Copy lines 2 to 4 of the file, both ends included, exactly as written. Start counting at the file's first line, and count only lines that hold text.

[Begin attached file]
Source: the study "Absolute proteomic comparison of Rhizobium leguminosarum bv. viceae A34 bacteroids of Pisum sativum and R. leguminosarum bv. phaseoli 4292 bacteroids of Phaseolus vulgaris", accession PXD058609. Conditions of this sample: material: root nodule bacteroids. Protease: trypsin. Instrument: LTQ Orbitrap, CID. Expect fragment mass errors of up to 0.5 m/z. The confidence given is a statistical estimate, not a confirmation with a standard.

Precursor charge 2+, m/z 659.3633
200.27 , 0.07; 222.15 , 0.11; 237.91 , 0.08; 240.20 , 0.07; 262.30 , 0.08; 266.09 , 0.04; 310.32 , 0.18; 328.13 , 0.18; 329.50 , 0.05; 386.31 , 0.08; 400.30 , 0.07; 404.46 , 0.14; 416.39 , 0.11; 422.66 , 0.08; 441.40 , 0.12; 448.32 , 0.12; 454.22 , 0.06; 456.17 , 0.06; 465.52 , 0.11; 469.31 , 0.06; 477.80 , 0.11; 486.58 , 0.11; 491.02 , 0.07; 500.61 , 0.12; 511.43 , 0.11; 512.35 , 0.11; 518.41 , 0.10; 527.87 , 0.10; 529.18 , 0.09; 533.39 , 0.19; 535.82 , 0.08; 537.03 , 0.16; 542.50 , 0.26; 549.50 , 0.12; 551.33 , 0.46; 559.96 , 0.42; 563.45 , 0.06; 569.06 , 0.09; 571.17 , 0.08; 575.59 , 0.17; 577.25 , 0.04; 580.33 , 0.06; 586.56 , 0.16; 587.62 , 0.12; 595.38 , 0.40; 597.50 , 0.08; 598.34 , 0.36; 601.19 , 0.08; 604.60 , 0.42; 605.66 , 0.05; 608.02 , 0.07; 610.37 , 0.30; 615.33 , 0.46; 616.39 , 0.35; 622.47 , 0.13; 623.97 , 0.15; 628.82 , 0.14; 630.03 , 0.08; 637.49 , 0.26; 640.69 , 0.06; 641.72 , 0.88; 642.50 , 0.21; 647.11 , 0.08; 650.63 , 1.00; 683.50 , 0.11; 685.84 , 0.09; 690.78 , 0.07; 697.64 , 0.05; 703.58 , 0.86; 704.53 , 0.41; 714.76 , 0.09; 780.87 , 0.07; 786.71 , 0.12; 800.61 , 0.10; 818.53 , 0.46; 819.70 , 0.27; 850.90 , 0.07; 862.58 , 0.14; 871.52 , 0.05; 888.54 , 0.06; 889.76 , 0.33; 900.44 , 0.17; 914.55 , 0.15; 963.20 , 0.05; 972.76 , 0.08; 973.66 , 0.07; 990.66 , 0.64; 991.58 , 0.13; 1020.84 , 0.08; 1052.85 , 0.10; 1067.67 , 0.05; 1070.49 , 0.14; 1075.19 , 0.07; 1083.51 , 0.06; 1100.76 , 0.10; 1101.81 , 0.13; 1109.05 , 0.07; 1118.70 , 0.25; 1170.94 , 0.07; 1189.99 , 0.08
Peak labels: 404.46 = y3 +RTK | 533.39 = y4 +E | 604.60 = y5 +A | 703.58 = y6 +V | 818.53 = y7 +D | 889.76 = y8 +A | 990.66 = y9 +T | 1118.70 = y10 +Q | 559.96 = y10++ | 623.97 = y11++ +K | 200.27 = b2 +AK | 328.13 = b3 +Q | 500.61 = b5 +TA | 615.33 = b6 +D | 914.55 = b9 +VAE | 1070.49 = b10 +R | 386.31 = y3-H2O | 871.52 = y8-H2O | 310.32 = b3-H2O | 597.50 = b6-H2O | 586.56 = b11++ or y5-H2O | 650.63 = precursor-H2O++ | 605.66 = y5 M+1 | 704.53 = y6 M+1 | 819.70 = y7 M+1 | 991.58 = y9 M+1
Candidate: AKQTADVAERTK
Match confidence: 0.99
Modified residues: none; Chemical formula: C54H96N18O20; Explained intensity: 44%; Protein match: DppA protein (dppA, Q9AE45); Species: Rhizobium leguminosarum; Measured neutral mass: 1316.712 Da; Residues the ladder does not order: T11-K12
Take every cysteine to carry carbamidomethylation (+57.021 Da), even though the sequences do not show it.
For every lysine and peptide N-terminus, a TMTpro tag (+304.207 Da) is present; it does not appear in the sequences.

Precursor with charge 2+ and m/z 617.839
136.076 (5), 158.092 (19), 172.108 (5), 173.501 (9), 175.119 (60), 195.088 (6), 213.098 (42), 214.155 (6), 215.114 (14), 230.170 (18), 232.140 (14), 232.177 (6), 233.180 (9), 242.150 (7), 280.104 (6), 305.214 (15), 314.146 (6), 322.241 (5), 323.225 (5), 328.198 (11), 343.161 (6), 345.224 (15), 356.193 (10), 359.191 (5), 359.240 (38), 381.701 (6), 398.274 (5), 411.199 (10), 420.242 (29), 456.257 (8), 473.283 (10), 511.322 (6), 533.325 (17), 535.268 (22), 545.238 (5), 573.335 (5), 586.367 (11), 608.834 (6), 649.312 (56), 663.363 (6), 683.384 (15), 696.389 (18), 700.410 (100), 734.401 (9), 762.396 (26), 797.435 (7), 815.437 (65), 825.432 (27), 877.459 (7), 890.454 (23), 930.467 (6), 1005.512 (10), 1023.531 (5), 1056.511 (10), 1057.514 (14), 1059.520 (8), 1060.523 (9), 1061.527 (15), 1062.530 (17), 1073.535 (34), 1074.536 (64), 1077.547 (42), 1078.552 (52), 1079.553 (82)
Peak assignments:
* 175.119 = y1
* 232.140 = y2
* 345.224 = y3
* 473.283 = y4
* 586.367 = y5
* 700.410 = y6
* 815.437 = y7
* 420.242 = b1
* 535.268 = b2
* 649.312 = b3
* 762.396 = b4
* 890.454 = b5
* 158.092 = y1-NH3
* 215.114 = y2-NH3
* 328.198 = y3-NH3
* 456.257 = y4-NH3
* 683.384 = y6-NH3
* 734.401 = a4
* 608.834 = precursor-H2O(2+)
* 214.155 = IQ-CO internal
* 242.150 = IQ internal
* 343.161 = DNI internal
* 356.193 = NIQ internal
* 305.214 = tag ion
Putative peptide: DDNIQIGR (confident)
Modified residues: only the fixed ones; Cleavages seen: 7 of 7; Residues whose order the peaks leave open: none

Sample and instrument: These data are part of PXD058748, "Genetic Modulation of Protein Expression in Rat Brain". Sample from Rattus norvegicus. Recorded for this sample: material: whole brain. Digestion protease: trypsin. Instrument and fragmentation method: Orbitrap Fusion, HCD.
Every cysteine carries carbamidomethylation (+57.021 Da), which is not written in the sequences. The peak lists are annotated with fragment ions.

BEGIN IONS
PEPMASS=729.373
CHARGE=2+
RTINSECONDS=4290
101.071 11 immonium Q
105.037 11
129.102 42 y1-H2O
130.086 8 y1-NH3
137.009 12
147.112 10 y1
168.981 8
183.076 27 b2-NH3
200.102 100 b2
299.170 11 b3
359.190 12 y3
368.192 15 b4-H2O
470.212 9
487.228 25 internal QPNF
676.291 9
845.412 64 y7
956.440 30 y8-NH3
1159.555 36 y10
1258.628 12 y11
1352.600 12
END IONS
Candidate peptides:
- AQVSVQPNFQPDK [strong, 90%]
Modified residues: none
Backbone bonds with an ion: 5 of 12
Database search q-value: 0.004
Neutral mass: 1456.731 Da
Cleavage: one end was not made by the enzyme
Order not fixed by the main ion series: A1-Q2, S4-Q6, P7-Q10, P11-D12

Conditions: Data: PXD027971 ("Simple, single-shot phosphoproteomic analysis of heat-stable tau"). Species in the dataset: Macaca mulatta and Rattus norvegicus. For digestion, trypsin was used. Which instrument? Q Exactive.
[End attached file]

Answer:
Precursor charge 2+, m/z 659.3633
200.27 , 0.07; 222.15 , 0.11; 237.91 , 0.08; 240.20 , 0.07; 262.30 , 0.08; 266.09 , 0.04; 310.32 , 0.18; 328.13 , 0.18; 329.50 , 0.05; 386.31 , 0.08; 400.30 , 0.07; 404.46 , 0.14; 416.39 , 0.11; 422.66 , 0.08; 441.40 , 0.12; 448.32 , 0.12; 454.22 , 0.06; 456.17 , 0.06; 465.52 , 0.11; 469.31 , 0.06; 477.80 , 0.11; 486.58 , 0.11; 491.02 , 0.07; 500.61 , 0.12; 511.43 , 0.11; 512.35 , 0.11; 518.41 , 0.10; 527.87 , 0.10; 529.18 , 0.09; 533.39 , 0.19; 535.82 , 0.08; 537.03 , 0.16; 542.50 , 0.26; 549.50 , 0.12; 551.33 , 0.46; 559.96 , 0.42; 563.45 , 0.06; 569.06 , 0.09; 571.17 , 0.08; 575.59 , 0.17; 577.25 , 0.04; 580.33 , 0.06; 586.56 , 0.16; 587.62 , 0.12; 595.38 , 0.40; 597.50 , 0.08; 598.34 , 0.36; 601.19 , 0.08; 604.60 , 0.42; 605.66 , 0.05; 608.02 , 0.07; 610.37 , 0.30; 615.33 , 0.46; 616.39 , 0.35; 622.47 , 0.13; 623.97 , 0.15; 628.82 , 0.14; 630.03 , 0.08; 637.49 , 0.26; 640.69 , 0.06; 641.72 , 0.88; 642.50 , 0.21; 647.11 , 0.08; 650.63 , 1.00; 683.50 , 0.11; 685.84 , 0.09; 690.78 , 0.07; 697.64 , 0.05; 703.58 , 0.86; 704.53 , 0.41; 714.76 , 0.09; 780.87 , 0.07; 786.71 , 0.12; 800.61 , 0.10; 818.53 , 0.46; 819.70 , 0.27; 850.90 , 0.07; 862.58 , 0.14; 871.52 , 0.05; 888.54 , 0.06; 889.76 , 0.33; 900.44 , 0.17; 914.55 , 0.15; 963.20 , 0.05; 972.76 , 0.08; 973.66 , 0.07; 990.66 , 0.64; 991.58 , 0.13; 1020.84 , 0.08; 1052.85 , 0.10; 1067.67 , 0.05; 1070.49 , 0.14; 1075.19 , 0.07; 1083.51 , 0.06; 1100.76 , 0.10; 1101.81 , 0.13; 1109.05 , 0.07; 1118.70 , 0.25; 1170.94 , 0.07; 1189.99 , 0.08
Peak labels: 404.46 = y3 +RTK | 533.39 = y4 +E | 604.60 = y5 +A | 703.58 = y6 +V | 818.53 = y7 +D | 889.76 = y8 +A | 990.66 = y9 +T | 1118.70 = y10 +Q | 559.96 = y10++ | 623.97 = y11++ +K | 200.27 = b2 +AK | 328.13 = b3 +Q | 500.61 = b5 +TA | 615.33 = b6 +D | 914.55 = b9 +VAE | 1070.49 = b10 +R | 386.31 = y3-H2O | 871.52 = y8-H2O | 310.32 = b3-H2O | 597.50 = b6-H2O | 586.56 = b11++ or y5-H2O | 650.63 = precursor-H2O++ | 605.66 = y5 M+1 | 704.53 = y6 M+1 | 819.70 = y7 M+1 | 991.58 = y9 M+1